In the system shown in FIGS. 2 & 3, the exemplary polymer element 12 is very soft and flexible, for example, having the flexibility characteristics of a common thread or suture. In order to deploy the polymer thread element 12 from distal termination 26 of catheter sleeve 10, this embodiment utilizes a slidable extension member 24 that has unidirectional gripping elements 57 (herein alternatively called barbs) about a distal region 58 of the extension member 24. As can be understood in viewing FIG. 2, an axial movement or projection of extension member 24 from sleeve 10 will cause the barb elements 57 to grip the embolic element and pull it from bore portion 28 a. When the extension member 24 is moved proximally in bore portion 28 b, the barb elements will slide over surface 33 of embolic element 12 thus leaving a selected length of the embolic element disposed outside distal termination 26 of the catheter sleeve. The barb or gripping elements 57 may be provided in extension member 24 may comprise cuts into the surface of a polymer extension member 24. Alternatively, the gripping elements may comprise a fiber or other type of hair-like filament 59 bonded to the surface of an extension member 24 as shown in FIG. 5C.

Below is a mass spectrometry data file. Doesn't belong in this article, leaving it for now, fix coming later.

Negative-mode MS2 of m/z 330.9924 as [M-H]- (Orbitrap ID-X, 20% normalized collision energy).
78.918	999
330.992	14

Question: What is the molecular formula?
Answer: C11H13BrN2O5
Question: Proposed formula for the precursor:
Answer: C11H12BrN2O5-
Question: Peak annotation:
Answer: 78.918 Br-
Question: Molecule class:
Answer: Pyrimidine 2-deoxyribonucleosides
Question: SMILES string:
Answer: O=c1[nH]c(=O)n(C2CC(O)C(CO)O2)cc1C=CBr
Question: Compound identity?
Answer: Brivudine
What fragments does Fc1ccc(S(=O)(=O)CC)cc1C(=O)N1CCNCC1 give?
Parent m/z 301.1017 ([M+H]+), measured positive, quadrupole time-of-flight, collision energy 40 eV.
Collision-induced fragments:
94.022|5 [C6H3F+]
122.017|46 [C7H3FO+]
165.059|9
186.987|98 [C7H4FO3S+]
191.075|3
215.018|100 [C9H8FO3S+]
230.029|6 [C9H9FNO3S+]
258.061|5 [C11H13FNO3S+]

The catheter sleeve 10 while carrying the polymer embolic element in bore portion 28 a may be introduced into vasculature over a guidewire 29 as shown in FIG. 4. The guidewire then can be removed and be replaced by the extension member 24. To facilitate the slidable introduction of the extension member 24 and grip elements into bore portion 28 b while embolic element 12 is carried within bore portion 28 a, the extension member may cooperate with a very thin-wall sleeve 62 of Teflon® or any other suitable material to prevent the gripping elements 57 from gripping the embolic element 12 as the guidewire is replaced with the extension member 24. As can easily understood from viewing FIG. 3, to expose the distal portion 58 of the extension member 24 and gripping elements 57, the thin-wall sleeve 62 can be retracted from the gripping elements by pulling it proximally at the handle 8 of the catheter.